Mergers & acquisitions

M&A in the USA

Keeping up with the changing, consolidating, spectrum-hungry U.S. wireless market is no small task. You've got Dish duking it out with Softbank to acquire Sprint, which wants to buy out the half of Clearwire it doesn't already own, if Dish or Verizon doesn't beat it to it. Then, there's T-Mobile, which was all set to acquire MetroPCS until shareholders demanded it sweeten the deal. The market is rapidly consolidating as the big get bigger and the small join forces. M&A in the U.S. might be far from over, too, according to Analysys Mason. The analyst firm recently put out a useful chart (see below) on the current state of M&A in the U.S., including some predictions on what's to come. The firm believes the regional operator Leap Wireless is a prime candidate for further consolidation and that, if Softbank wins Sprint, a potential merger with the T-Mobile/MetroPCS duo could be a possibility.

The chain of U.S. wireless mergers. Numbers next to operator names indicate rank according to number of active subscribers as of 4Q'12. Source: Analysys Mason.
So, what's the reason for this flurry of M&A activity in the U.S.? It all comes back to spectrum, according to Analysys Mason Senior Manager Philip Bates. "Spectrum policy in the USA has led to an imbalance of spectrum assets among the mobile operators and created a marketplace for operator-to-operator transactions," Bates writes in a research note. As the operators try to catch up to Verizon in the race toward LTE, they're in a constant battle for more spectrum and strength in numbers. The market seems to be bifurcating between the big, powerful players and the low-cost alternative operators, with the middle-of-the-road operators getting squeezed somewhere in the middle. In this muddle, Bates says Clearwire could be the potential game changer for one of its deep-pocketed suitors, either Softbank or Verizon, given its 2.5GHz spectrum holdings that could be used to launch "an extremely high-speed (200Mbit/s) mobile broadband network in built-up areas – a kind of turbocharged Wi-Fi based on licensed spectrum." For more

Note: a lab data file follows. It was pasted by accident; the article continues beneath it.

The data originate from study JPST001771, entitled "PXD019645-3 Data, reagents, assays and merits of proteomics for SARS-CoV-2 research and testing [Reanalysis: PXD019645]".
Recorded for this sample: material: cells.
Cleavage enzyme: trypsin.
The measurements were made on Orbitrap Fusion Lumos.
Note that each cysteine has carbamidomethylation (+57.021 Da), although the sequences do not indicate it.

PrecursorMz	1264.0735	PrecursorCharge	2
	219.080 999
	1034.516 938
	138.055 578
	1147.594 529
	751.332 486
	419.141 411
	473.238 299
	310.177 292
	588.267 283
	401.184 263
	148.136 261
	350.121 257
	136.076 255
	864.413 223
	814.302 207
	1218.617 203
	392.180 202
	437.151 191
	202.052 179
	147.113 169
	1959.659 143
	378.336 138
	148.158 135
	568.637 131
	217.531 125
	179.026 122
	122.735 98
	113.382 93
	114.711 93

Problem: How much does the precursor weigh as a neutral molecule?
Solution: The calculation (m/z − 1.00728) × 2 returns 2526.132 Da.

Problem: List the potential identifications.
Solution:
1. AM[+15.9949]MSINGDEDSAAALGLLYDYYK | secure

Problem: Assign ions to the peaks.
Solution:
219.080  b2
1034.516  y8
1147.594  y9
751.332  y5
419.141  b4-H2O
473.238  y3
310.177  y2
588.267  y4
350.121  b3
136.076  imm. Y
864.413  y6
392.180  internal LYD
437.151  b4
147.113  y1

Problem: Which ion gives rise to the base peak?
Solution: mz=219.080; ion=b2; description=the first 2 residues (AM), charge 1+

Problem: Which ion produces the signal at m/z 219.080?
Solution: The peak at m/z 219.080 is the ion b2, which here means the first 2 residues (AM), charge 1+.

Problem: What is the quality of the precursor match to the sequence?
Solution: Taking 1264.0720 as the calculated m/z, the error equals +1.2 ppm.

— Sarah Reedy, Senior Editor, Light Reading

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